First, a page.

The pandemic lulled me into a new church rhythm. The kids slept in, and I slowly sipped coffee. They eventually woke up and we logged into YouTube from our smart TV to watch the livestream for the second service.
Months later, when the church launched in-person worship, I hesitated to join the fanfare. Why?
If I’m honest, it’s easier to consume rather than connect—to hide at a safe distance without corralling my three kids out of bed, feeding them toast with cream cheese, and shuttling to church.
Isolation can also feel tempting for those who experienced harm from others who profess to follow Jesus but live the opposite.
Going to church is hard sometimes, so let’s explore why church can be hard and why going to church is still worth the struggle.
Church can be hard
The church in Acts epitomized beauty. Everyone sold their possessions and distributed to those in need as they gathered from house to house, singing, praying, and devoting themselves to the apostles’ teaching (Acts 2:42–47).
Unfortunately, not long after the birth of the church, Paul wrote to churches scattered throughout the known world to correct them for the same kind of ungodliness we see in some churches today.
- Division, sexual immorality, and religious snobbery (1 Cor 1:10, 5:1, 1:12)
- Unhealthy legalistic leadership (Galatians)
- Quarreling over disputable matters (Rom 14:1)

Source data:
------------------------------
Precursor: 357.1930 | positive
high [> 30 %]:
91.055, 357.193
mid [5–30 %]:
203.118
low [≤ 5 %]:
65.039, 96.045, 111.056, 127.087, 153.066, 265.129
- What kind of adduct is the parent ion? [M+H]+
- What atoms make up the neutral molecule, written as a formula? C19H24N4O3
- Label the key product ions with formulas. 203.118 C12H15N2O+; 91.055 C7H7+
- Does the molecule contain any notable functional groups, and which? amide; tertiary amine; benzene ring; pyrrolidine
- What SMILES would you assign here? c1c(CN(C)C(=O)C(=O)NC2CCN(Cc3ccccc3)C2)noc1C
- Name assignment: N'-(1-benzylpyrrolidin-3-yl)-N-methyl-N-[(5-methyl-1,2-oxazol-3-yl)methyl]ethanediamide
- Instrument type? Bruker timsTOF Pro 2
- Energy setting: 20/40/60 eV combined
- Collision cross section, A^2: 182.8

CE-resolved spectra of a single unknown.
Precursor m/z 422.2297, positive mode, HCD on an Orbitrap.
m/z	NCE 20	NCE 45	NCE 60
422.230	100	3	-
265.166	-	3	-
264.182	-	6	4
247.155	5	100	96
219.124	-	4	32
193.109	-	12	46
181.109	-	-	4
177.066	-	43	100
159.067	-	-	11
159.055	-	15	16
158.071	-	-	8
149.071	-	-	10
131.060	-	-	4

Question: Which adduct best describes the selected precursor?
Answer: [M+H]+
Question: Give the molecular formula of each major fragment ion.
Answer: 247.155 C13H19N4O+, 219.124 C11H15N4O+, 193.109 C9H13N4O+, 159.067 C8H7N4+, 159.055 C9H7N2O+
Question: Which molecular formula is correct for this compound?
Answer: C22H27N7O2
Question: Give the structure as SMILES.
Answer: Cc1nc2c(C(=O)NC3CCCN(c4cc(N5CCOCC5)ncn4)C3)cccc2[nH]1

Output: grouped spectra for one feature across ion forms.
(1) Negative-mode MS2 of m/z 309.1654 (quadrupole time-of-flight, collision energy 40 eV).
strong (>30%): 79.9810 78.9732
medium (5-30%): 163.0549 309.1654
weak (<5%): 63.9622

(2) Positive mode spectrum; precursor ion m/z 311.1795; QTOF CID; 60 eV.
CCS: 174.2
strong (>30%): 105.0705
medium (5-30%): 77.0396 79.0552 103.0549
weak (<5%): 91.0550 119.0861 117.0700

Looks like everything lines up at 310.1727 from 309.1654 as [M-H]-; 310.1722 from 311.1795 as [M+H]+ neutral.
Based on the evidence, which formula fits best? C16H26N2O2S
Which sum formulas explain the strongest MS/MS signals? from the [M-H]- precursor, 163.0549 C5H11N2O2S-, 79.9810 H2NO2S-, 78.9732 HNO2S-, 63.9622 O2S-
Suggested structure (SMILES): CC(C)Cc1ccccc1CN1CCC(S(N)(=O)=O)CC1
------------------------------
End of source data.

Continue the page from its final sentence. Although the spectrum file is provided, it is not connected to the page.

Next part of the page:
If the early church struggled to live up to the Acts 2 experience, maybe the household of God is more like a pioneer family in a covered wagon, roughing it together on a mission to gain ground on the edge of the kingdom of God (Eph 6).
Sometimes things get messy on the plains.
The messes can sometimes feel so painful, we want to walk away.
When I wanted to give up on church
I almost quit the church in college.
God used Caleb, a college pastor, to draw me back into life-giving Christian community. After a while, though, pastor Caleb became judgmental. He criticized how I used my time, who I dated, and how I made my choices.
We argued. I hung up on him. It felt like a modern version of Romans 14, and the friction tempted me to walk away from the church.
Yet, I prayed. And prayed. The Holy Spirit prodded me to stay—to persevere under trial (Jas 1:12).
I also realized that some of the judgment I felt was love. I needed my sin called out, even though the idols of my heart shrieked in rebellion (Eph 4:15).
Pastor Caleb and I both grew in Christlikeness when we worked through the difficult relationship instead of walking away (Phil 2:3; Col 3:13).
God also continued to use his friendship in our family’s life after I married. He was there when my husband was licensed for ministry. He was there when God called our family to seminary and we moved to his town. He was there when we prayed for a job and he connected us with our current church family.